As Biden moves to D.C., Wilmington relishes its time in the spotlight

Biden arrives at The Queen last month. (AP Photo)

Biden arrives at The Queen last month. (AP Photo)

Never before in the history of broadcasting have cable news anchors uttered the phrase, “We go live to Wilmington, Delaware,” than they have over the past 2 ½ months.

Since the start of November, when hundreds of reporters camped out along the Wilmington Riverfront waiting for the results of the election to finally be determined, until this week’s inauguration, Wilmington has been in the spotlight.

Now, as Biden moves into the White House and the national media focus shifts to Washington, D.C., folks in Wilmington are happy to have had their moment in the sun, and are looking forward to more brief stints in the limelight in the years to come.

“It’s been very exciting, and particularly exciting during these COVID times,” said Sarah Willoughby, executive director of the Greater Wilmington Convention and Visitors Bureau.

One woman arrived at the bureau’s visitor center after driving all the way from Ohio in hopes of seeing some sites related to the newly elected president. “It’s been great for us from that standpoint,” Willoughby said.

The attention via Biden is a marked improvement for tourism in Delaware, which has often been ignored by travelers heading through the state to get to bigger destinations like Philadelphia, Baltimore or even New York. In the past, the bureau frequently has had to tell callers, “No, we’re not Wilmington, North Carolina,” Willoughby said.

And while there have been some inconveniences, including blocked streets in downtown Wilmington when Biden’s motorcade makes its almost daily trip to the historic Queen Theatre, the national and international attention have been good for business.

“I think all this is like a really positive thing for the city,” said David Sanchez, who runs a custom shirt-printing shop in downtown Wilmington. “I see some really bright things ahead for us.”

“This has been a source of great community and local pride,” said Mike Hare, executive vice president with the Buccini/Pollin Group, a major developer in downtown Wilmington. “It’s provided some life for Market Street, some impact for the businesses along Market.”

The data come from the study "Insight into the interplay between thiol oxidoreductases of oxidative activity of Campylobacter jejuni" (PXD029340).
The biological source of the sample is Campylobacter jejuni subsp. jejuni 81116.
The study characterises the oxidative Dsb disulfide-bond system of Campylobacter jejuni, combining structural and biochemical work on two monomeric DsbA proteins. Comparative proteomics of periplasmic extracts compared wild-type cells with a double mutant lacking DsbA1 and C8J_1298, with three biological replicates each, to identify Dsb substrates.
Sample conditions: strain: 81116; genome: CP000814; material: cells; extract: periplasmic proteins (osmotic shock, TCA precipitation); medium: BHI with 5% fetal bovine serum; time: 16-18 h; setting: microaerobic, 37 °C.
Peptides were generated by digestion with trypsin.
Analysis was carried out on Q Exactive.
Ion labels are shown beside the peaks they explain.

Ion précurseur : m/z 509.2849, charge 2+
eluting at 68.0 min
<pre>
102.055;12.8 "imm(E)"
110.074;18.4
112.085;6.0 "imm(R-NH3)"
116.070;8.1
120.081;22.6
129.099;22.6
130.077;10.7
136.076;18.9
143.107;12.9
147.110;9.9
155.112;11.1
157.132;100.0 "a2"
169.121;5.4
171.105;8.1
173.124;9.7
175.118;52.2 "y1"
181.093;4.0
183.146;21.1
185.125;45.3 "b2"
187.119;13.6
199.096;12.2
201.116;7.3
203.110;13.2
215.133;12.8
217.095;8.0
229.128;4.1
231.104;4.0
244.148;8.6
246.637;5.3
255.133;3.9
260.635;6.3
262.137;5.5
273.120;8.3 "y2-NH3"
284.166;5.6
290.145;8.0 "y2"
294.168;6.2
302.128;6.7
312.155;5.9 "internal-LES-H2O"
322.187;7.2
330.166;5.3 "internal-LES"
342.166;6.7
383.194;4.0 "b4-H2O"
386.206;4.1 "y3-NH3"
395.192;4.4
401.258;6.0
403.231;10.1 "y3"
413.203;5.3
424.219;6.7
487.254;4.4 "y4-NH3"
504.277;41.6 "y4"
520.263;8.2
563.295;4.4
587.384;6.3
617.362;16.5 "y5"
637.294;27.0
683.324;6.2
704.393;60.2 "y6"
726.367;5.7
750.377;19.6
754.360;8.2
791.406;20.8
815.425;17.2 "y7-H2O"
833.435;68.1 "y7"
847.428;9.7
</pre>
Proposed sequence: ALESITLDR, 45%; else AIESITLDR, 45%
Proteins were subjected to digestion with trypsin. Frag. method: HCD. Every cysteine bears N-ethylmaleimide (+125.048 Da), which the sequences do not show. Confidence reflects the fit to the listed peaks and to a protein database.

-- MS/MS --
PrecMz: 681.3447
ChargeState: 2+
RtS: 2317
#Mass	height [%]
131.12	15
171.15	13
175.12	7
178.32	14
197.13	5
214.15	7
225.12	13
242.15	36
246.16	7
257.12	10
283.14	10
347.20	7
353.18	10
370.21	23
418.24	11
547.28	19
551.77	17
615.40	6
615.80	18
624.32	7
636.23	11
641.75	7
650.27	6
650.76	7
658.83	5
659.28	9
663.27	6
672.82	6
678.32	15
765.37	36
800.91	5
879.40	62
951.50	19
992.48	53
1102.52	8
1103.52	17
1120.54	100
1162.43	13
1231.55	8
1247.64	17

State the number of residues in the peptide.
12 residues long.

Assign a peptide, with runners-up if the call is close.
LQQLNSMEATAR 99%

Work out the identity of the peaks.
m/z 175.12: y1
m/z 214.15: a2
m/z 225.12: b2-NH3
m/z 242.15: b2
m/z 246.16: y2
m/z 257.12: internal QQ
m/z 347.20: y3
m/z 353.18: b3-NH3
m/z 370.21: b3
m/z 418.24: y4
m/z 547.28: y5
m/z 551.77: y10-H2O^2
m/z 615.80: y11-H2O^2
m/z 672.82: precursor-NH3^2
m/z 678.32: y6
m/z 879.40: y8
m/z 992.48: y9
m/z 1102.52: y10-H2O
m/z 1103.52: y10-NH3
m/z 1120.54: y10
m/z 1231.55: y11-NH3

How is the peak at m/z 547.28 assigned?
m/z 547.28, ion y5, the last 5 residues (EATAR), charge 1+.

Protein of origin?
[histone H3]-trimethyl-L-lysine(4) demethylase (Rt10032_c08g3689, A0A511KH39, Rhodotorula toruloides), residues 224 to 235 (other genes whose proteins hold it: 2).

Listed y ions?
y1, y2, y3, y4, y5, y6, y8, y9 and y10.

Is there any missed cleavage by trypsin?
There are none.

Willoughby is optimistic that President Biden will be able to return frequently to find an escape from the rigors of his new job.

“I just hope that he does keep coming home and finds that as peace, the comfort that got him there,” she said. “I do see the potential of getting out of Washington, and Delaware’s small enough and Delaware has this kind of way of, ‘It’s Joe.’”

Even when he was Vice President Biden, she said, most people treated him like they would anybody else. “You leave Joe alone.”

Willoughby once ran into Biden in a Walgreens pharmacy when he was VP and remembers making eye contact, nodding and moving on.

“’You’ve been in the spotlight enough, let’s just let you be,’” she recalled thinking of the brief interaction, to which Biden responded with a grin.

Though it’s unlikely that anyone will ever run into President Biden at the local pharmacy, the media coverage whenever he returns home means the impact on the local economy is likely to carry on.

“That’s huge coverage that we could never afford,” Willoughby said.

The Convention and Visitors Bureau will work with the Delaware Tourism Office later this spring to launch an advertising campaign designed to draw more visitors to Biden’s home state, she said.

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